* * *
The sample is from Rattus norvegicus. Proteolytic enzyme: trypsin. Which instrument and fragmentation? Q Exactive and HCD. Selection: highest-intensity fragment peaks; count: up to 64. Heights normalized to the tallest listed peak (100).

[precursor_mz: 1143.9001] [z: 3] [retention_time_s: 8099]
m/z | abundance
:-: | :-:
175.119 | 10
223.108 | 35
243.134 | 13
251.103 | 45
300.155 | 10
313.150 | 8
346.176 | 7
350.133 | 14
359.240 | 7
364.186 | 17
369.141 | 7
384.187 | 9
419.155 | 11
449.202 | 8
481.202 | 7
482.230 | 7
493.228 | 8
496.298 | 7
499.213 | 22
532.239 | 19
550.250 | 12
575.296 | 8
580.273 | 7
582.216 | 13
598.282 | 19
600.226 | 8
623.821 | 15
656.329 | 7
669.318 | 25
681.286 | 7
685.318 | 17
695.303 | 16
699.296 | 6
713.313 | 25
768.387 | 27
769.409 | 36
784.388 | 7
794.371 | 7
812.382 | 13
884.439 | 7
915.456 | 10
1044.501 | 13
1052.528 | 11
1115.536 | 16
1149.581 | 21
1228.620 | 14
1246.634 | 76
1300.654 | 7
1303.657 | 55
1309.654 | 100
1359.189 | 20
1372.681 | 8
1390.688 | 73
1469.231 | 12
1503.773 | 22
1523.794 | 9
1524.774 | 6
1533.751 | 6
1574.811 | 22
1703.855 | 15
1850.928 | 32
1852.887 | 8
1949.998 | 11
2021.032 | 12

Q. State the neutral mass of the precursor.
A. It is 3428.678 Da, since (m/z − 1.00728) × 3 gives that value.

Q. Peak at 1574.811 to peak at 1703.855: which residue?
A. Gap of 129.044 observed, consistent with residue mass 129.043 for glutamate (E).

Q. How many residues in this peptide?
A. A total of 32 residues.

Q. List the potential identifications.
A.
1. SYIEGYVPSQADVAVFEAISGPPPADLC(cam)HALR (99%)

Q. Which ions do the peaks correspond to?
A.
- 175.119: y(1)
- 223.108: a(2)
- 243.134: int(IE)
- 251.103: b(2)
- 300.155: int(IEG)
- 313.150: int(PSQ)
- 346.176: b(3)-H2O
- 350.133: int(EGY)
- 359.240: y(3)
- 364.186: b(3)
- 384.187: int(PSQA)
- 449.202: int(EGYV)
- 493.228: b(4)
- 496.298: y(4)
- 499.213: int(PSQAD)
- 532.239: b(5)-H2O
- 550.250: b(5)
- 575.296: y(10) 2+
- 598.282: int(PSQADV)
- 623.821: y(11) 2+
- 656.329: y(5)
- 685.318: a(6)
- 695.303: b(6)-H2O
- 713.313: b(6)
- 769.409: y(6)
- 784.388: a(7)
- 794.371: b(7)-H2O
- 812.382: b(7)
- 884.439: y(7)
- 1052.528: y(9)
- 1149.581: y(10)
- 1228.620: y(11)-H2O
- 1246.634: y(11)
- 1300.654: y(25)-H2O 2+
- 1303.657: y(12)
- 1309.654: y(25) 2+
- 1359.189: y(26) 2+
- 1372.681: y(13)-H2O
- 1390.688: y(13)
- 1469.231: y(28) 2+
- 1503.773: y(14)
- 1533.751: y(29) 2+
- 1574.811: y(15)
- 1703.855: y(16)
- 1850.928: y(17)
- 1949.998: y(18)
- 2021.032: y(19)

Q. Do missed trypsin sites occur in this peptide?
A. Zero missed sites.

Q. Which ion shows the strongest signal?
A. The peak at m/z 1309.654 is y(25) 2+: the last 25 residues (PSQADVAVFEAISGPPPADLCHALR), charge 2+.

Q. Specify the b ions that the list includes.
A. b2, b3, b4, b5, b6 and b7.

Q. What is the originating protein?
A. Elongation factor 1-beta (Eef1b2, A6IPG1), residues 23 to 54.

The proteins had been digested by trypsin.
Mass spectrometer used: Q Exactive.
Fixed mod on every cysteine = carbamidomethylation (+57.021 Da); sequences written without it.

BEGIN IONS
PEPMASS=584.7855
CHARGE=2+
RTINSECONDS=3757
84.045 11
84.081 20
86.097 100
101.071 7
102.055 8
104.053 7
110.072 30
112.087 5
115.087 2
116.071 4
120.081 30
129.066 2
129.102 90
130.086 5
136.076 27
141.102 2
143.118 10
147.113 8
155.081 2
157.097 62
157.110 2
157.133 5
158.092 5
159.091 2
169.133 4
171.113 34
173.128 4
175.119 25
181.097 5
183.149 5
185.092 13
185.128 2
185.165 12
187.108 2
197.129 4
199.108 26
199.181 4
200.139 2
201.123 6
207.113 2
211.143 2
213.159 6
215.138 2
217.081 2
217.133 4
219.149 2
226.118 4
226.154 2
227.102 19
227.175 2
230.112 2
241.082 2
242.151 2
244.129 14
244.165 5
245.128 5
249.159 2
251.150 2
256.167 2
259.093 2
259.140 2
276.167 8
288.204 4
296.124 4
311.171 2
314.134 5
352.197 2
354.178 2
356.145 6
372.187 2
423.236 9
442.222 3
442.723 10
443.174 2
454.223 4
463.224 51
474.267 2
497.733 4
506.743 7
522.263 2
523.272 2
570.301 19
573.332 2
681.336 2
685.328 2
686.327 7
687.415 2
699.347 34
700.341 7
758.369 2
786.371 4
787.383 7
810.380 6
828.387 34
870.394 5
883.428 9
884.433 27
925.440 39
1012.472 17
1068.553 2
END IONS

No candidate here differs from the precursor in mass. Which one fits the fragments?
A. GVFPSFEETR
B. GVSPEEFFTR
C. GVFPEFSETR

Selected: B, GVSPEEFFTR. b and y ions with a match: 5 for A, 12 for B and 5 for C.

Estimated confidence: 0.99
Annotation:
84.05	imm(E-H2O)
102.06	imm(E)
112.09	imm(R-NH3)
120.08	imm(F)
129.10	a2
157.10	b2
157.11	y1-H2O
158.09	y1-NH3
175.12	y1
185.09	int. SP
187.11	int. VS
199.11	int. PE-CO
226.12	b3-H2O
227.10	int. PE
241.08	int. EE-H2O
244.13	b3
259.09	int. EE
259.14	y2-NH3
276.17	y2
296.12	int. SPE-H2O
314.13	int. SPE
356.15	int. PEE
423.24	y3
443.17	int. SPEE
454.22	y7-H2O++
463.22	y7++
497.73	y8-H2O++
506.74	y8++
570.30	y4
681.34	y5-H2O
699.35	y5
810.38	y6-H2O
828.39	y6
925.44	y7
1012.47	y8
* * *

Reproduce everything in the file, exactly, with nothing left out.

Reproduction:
The sample is from Rattus norvegicus. Proteolytic enzyme: trypsin. Which instrument and fragmentation? Q Exactive and HCD. Selection: highest-intensity fragment peaks; count: up to 64. Heights normalized to the tallest listed peak (100).

[precursor_mz: 1143.9001] [z: 3] [retention_time_s: 8099]
m/z | abundance
:-: | :-:
175.119 | 10
223.108 | 35
243.134 | 13
251.103 | 45
300.155 | 10
313.150 | 8
346.176 | 7
350.133 | 14
359.240 | 7
364.186 | 17
369.141 | 7
384.187 | 9
419.155 | 11
449.202 | 8
481.202 | 7
482.230 | 7
493.228 | 8
496.298 | 7
499.213 | 22
532.239 | 19
550.250 | 12
575.296 | 8
580.273 | 7
582.216 | 13
598.282 | 19
600.226 | 8
623.821 | 15
656.329 | 7
669.318 | 25
681.286 | 7
685.318 | 17
695.303 | 16
699.296 | 6
713.313 | 25
768.387 | 27
769.409 | 36
784.388 | 7
794.371 | 7
812.382 | 13
884.439 | 7
915.456 | 10
1044.501 | 13
1052.528 | 11
1115.536 | 16
1149.581 | 21
1228.620 | 14
1246.634 | 76
1300.654 | 7
1303.657 | 55
1309.654 | 100
1359.189 | 20
1372.681 | 8
1390.688 | 73
1469.231 | 12
1503.773 | 22
1523.794 | 9
1524.774 | 6
1533.751 | 6
1574.811 | 22
1703.855 | 15
1850.928 | 32
1852.887 | 8
1949.998 | 11
2021.032 | 12

Q. State the neutral mass of the precursor.
A. It is 3428.678 Da, since (m/z − 1.00728) × 3 gives that value.

Q. Peak at 1574.811 to peak at 1703.855: which residue?
A. Gap of 129.044 observed, consistent with residue mass 129.043 for glutamate (E).

Q. How many residues in this peptide?
A. A total of 32 residues.

Q. List the potential identifications.
A.
1. SYIEGYVPSQADVAVFEAISGPPPADLC(cam)HALR (99%)

Q. Which ions do the peaks correspond to?
A.
- 175.119: y(1)
- 223.108: a(2)
- 243.134: int(IE)
- 251.103: b(2)
- 300.155: int(IEG)
- 313.150: int(PSQ)
- 346.176: b(3)-H2O
- 350.133: int(EGY)
- 359.240: y(3)
- 364.186: b(3)
- 384.187: int(PSQA)
- 449.202: int(EGYV)
- 493.228: b(4)
- 496.298: y(4)
- 499.213: int(PSQAD)
- 532.239: b(5)-H2O
- 550.250: b(5)
- 575.296: y(10) 2+
- 598.282: int(PSQADV)
- 623.821: y(11) 2+
- 656.329: y(5)
- 685.318: a(6)
- 695.303: b(6)-H2O
- 713.313: b(6)
- 769.409: y(6)
- 784.388: a(7)
- 794.371: b(7)-H2O
- 812.382: b(7)
- 884.439: y(7)
- 1052.528: y(9)
- 1149.581: y(10)
- 1228.620: y(11)-H2O
- 1246.634: y(11)
- 1300.654: y(25)-H2O 2+
- 1303.657: y(12)
- 1309.654: y(25) 2+
- 1359.189: y(26) 2+
- 1372.681: y(13)-H2O
- 1390.688: y(13)
- 1469.231: y(28) 2+
- 1503.773: y(14)
- 1533.751: y(29) 2+
- 1574.811: y(15)
- 1703.855: y(16)
- 1850.928: y(17)
- 1949.998: y(18)
- 2021.032: y(19)

Q. Do missed trypsin sites occur in this peptide?
A. Zero missed sites.

Q. Which ion shows the strongest signal?
A. The peak at m/z 1309.654 is y(25) 2+: the last 25 residues (PSQADVAVFEAISGPPPADLCHALR), charge 2+.

Q. Specify the b ions that the list includes.
A. b2, b3, b4, b5, b6 and b7.

Q. What is the originating protein?
A. Elongation factor 1-beta (Eef1b2, A6IPG1), residues 23 to 54.

The proteins had been digested by trypsin.
Mass spectrometer used: Q Exactive.
Fixed mod on every cysteine = carbamidomethylation (+57.021 Da); sequences written without it.

BEGIN IONS
PEPMASS=584.7855
CHARGE=2+
RTINSECONDS=3757
84.045 11
84.081 20
86.097 100
101.071 7
102.055 8
104.053 7
110.072 30
112.087 5
115.087 2
116.071 4
120.081 30
129.066 2
129.102 90
130.086 5
136.076 27
141.102 2
143.118 10
147.113 8
155.081 2
157.097 62
157.110 2
157.133 5
158.092 5
159.091 2
169.133 4
171.113 34
173.128 4
175.119 25
181.097 5
183.149 5
185.092 13
185.128 2
185.165 12
187.108 2
197.129 4
199.108 26
199.181 4
200.139 2
201.123 6
207.113 2
211.143 2
213.159 6
215.138 2
217.081 2
217.133 4
219.149 2
226.118 4
226.154 2
227.102 19
227.175 2
230.112 2
241.082 2
242.151 2
244.129 14
244.165 5
245.128 5
249.159 2
251.150 2
256.167 2
259.093 2
259.140 2
276.167 8
288.204 4
296.124 4
311.171 2
314.134 5
352.197 2
354.178 2
356.145 6
372.187 2
423.236 9
442.222 3
442.723 10
443.174 2
454.223 4
463.224 51
474.267 2
497.733 4
506.743 7
522.263 2
523.272 2
570.301 19
573.332 2
681.336 2
685.328 2
686.327 7
687.415 2
699.347 34
700.341 7
758.369 2
786.371 4
787.383 7
810.380 6
828.387 34
870.394 5
883.428 9
884.433 27
925.440 39
1012.472 17
1068.553 2
END IONS

No candidate here differs from the precursor in mass. Which one fits the fragments?
A. GVFPSFEETR
B. GVSPEEFFTR
C. GVFPEFSETR

Selected: B, GVSPEEFFTR. b and y ions with a match: 5 for A, 12 for B and 5 for C.

Estimated confidence: 0.99
Annotation:
84.05	imm(E-H2O)
102.06	imm(E)
112.09	imm(R-NH3)
120.08	imm(F)
129.10	a2
157.10	b2
157.11	y1-H2O
158.09	y1-NH3
175.12	y1
185.09	int. SP
187.11	int. VS
199.11	int. PE-CO
226.12	b3-H2O
227.10	int. PE
241.08	int. EE-H2O
244.13	b3
259.09	int. EE
259.14	y2-NH3
276.17	y2
296.12	int. SPE-H2O
314.13	int. SPE
356.15	int. PEE
423.24	y3
443.17	int. SPEE
454.22	y7-H2O++
463.22	y7++
497.73	y8-H2O++
506.74	y8++
570.30	y4
681.34	y5-H2O
699.35	y5
810.38	y6-H2O
828.39	y6
925.44	y7
1012.47	y8